Liberal op-ed writer Yael Gewirtz commented in mass-circulation, pluralist Yediot Aharonot (9/13): "There is nothing surprising about the images we've been served with from the cadaver of Gush Katif. Those who wanted painful images of settlements being brutally demolished by the IDF and of synagogues being desecrated and destroyed by Palestinians are now being granted their wish in full. And those who succumbed to the pressure that was applied by the settler leadership and the rabbis are now being served with the inevitable. Those painful images, which could and should have been averted, were forced on the public psyche. But every rational Israeli citizen still has the freedom to choose which, of all the images in the disengagement album, he will remember most clearly.... Each is free to choose as he sees fit, with tears of sadness or felicity, the image of the 'day after.' But there is one image about which there is no dispute, and it therefore is the most important of all: Israel has left Gaza. Reality has changed beyond recognition."
"Hold Palestinians Accountable"
Conservative, independent Jerusalem Post editorialized (9/13): "[Israelis] were...informed that the U.S. State Department had criticized the cabinet decision not to destroy the synagogues because it 'put the Palestinian Authority into a situation where it may be criticized for whatever it does.' It is never exactly clear when a State Department spokesman says something like this whether he or she is ad-libbing or whether a particular pearl has been cleared at the cabinet level. Either way, however, such statements are instructive because they either reflect a conscious, high-level decision or are considered so uncontroversial that a low-level official can say them without fear of contradiction. In this case, the uncontroversial notion is evidently that the problem is not Palestinian savagery but Israel's refusal to spare the world images of it.... What the U.S. has not done is confronted Arab rejectionism of Israel and rampant anti-Semitism with equal moral clarity.... The State Department's revealing reaction to the synagogue decision and its consequences shows that attempts to triangulate around the real sources of the conflict remain entrenched in the foreign policy establishment, even in Washington. Israel's withdrawal was not yet a day old when the first post-disengagement Palestinian mortar landed in Sderot. If Washington is not quick to hold the Palestinian Authority responsible for such attacks, and demand effective action, disengagement will have been for naught and terrorism will escalate again. Now is not the time for evenhandedness, but for holding the Palestinians accountable for their actions."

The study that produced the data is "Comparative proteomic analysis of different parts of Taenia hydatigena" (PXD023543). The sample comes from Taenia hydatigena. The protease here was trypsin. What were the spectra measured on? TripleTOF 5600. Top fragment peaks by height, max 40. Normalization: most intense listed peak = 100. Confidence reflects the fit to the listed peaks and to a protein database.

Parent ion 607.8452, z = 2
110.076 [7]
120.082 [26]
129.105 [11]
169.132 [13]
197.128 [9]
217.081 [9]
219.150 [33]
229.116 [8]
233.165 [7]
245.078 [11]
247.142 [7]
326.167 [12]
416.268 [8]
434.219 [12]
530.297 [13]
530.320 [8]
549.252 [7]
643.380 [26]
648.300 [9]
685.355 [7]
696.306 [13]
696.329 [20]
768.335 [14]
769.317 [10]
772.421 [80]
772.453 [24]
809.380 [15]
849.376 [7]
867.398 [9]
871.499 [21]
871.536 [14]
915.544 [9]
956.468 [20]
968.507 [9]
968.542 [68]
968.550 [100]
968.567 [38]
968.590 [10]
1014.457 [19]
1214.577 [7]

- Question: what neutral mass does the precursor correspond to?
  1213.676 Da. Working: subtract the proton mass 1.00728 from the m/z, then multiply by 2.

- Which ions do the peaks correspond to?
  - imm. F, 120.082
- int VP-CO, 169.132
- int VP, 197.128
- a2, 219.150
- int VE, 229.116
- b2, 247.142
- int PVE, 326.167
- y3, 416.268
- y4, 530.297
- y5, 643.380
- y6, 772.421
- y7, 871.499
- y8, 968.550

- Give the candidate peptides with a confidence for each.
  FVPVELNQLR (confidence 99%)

"Don't Ask, Don't Tell"
Washington correspondent Nathan Guttman wrote in conservative, independent Jerusalem Post (9/13): "As long as things are done quietly, away from the public's attention, the U.S. is willing to turn a blind eye toward building expansion in the territories. Both sides know there are red lines that cannot be crossed, but no one dares mention what these red lines are. Ambiguity is the name of the game, and more often than not, both the Israelis and the Americans play this game very well.... Experts following the U.S. policy toward the ongoing Israeli attempt to connect Ma'aleh Adumim to Jerusalem via the E-1 corridor say that the official U.S. stand is far more flexible than it might seem.... [On the other hand,] while Israelis tend to treat Jerusalem, and subsequently, 'greater Jerusalem,' as a separate issue unconnected to the questions over the future of the West Bank settlements, the U.S. administration never accepted this distinction. In American eyes, the Ma'aleh Adumim-E-1 issue is exactly the same as the Ariel issue. The only difference is that the map of greater Jerusalem is still unknown."